The new findings suggest that suboptimal sleep was associated with a higher likelihood of heart disease and stroke, with a higher healthy sleep score linked to lower risk.
The data suggests that nine out of ten patients do not sleep well at night, and the researchers estimate that 7 out of 10 of these cardiovascular conditions could be prevented with adequate sleep.
“Our study illustrates the potential of good sleep to preserve heart health and suggests that improved sleep is associated with lower risks of coronary heart disease and stroke,” said study senior author Aboubakari Nambiema, PhD, MPH, INSERM. “We also found that the vast majority of people have difficulty sleeping. With cardiovascular disease being the leading cause of death worldwide, greater awareness of the importance of good sleep to maintain a healthy heart is needed.”
The data was presented at the 2022 European Society of Cardiology Congress in Barcelona, Spain.
Most studies investigating the association between sleep habits and CVD have focused on a single dimension of sleep, such as sleep duration and sleep apnea, often measuring sleep only at baseline. Nambiema and her colleagues examined the association between baseline sleep score and changes over time in sleep score and incident cardiovascular disease.
The study included 7,200 participants from the community-based, prospective observational study, Paris Prospective Study III. The researchers recruited men and women aged 50 to 75 years and free of CVD at a preventive medical center between 2008 and 2011.
Each had undergone a standard physical examination and standard biological tests and were asked to provide information on lifestyle, personal and family medical history, current health status, and medication use.
Participants’ sleep habits were self-reported on validated questionnaires at baseline and at two follow-up visits. Sleep dimensions were assigned a single point if optimal and a zero point otherwise. The researchers calculated a healthy sleep score from 0 to 5 and reflected the number of optimal sleep dimensions.
Dimensions included early chronotype, sleep duration 7 to 8 hours per day, never or rarely insomnia, no sleep apnea, and no frequent excessive daytime sleepiness. In addition, the researchers monitored the incidence of coronary heart disease and stroke every two years for a total of 10 years.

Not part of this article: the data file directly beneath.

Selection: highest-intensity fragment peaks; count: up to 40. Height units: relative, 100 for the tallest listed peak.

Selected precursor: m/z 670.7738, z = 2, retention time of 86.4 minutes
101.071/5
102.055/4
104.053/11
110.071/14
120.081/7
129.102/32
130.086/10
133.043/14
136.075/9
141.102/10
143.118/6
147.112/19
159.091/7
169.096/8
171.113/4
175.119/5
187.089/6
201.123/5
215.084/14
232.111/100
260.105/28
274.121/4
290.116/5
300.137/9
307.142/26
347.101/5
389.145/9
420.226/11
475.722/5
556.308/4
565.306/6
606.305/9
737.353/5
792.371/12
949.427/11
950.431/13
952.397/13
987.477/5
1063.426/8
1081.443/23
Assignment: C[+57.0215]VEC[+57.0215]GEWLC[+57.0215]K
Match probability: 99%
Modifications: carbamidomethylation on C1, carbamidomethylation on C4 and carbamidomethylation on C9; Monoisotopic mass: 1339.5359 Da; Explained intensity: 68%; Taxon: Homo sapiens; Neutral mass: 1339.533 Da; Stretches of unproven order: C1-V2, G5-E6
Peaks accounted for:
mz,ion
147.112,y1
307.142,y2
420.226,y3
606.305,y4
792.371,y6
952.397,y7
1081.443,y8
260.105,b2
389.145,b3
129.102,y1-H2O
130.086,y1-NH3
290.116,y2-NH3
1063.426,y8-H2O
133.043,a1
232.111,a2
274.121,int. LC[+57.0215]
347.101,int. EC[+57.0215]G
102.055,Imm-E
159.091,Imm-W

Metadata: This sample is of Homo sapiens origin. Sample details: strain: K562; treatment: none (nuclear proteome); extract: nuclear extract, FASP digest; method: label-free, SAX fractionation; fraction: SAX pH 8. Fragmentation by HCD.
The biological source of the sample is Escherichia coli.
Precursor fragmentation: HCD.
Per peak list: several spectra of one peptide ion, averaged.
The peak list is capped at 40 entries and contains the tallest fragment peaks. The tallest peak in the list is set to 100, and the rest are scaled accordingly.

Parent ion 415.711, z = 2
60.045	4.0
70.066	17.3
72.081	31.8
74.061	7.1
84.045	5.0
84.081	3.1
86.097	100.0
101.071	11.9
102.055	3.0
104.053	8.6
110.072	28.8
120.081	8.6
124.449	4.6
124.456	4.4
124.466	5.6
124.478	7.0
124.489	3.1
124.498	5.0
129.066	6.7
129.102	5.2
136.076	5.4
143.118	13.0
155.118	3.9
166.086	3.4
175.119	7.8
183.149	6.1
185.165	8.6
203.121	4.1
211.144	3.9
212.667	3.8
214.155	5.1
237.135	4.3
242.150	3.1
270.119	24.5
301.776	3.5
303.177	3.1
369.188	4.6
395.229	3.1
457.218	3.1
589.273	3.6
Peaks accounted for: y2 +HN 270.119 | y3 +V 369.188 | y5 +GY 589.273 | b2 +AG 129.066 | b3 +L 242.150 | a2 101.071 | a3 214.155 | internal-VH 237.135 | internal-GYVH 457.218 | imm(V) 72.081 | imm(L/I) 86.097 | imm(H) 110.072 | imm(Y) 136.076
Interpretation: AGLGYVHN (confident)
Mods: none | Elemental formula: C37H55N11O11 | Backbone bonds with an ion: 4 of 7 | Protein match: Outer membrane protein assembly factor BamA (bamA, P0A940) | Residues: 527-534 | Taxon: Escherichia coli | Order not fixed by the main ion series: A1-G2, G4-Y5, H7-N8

At baseline, the study included 7,203 participants (62% men; mean age, 59.7 years) who considered themselves free of CVD and had complete data on sleep patterns and covariates. The data shows that 10% of the participants had an optimal sleep score (5) and 8% had a poor score (0 or 1).
During a median follow-up of 8 years, 274 participants developed coronary heart disease or stroke. The researchers looked at the association between sleep scores and cardiovascular events after adjusting for age, gender, alcohol use, occupation, smoking, body mass index, physical activity, cholesterol level, diabetes, and family history of heart disease.
They found that the risk of coronary heart disease and stroke decreased by 22% (HR, 0.78 [95% confidence interval, CI; 0.71 – 0.86]) for each 1-point increase in sleep score at baseline. The data also suggests that participants with a score of 5 had a 75% lower risk of heart disease or stroke, compared to those with a score of 0 or 1.
With healthier sleep and an optimal sleep score, the researchers determined that 72% of new cases of coronary heart disease and stroke could be prevented each year.
Then, over two follow-ups, the data suggests that 48% of participants were able to change their sleep score (25% decreased; 23% improved). Regarding the association between change in score and cardiovascular events, they found that an increase of 1 point over time was associated with a 7% reduction in the risk of cardiovascular events.
“The low prevalence of good sleepers was expected given our busy 24/7 lives,” Nambiema added. “The importance of sleep quality and quantity for heart health needs to be taught early in life when healthy behaviors are established. Minimizing noise at night and stress at work can help improve sleep.”
The abstract, “Healthy Sleep Score and Incident Cardiovascular Disease: Paris Prospective Study III (PPS3),” was presented at CES 2022.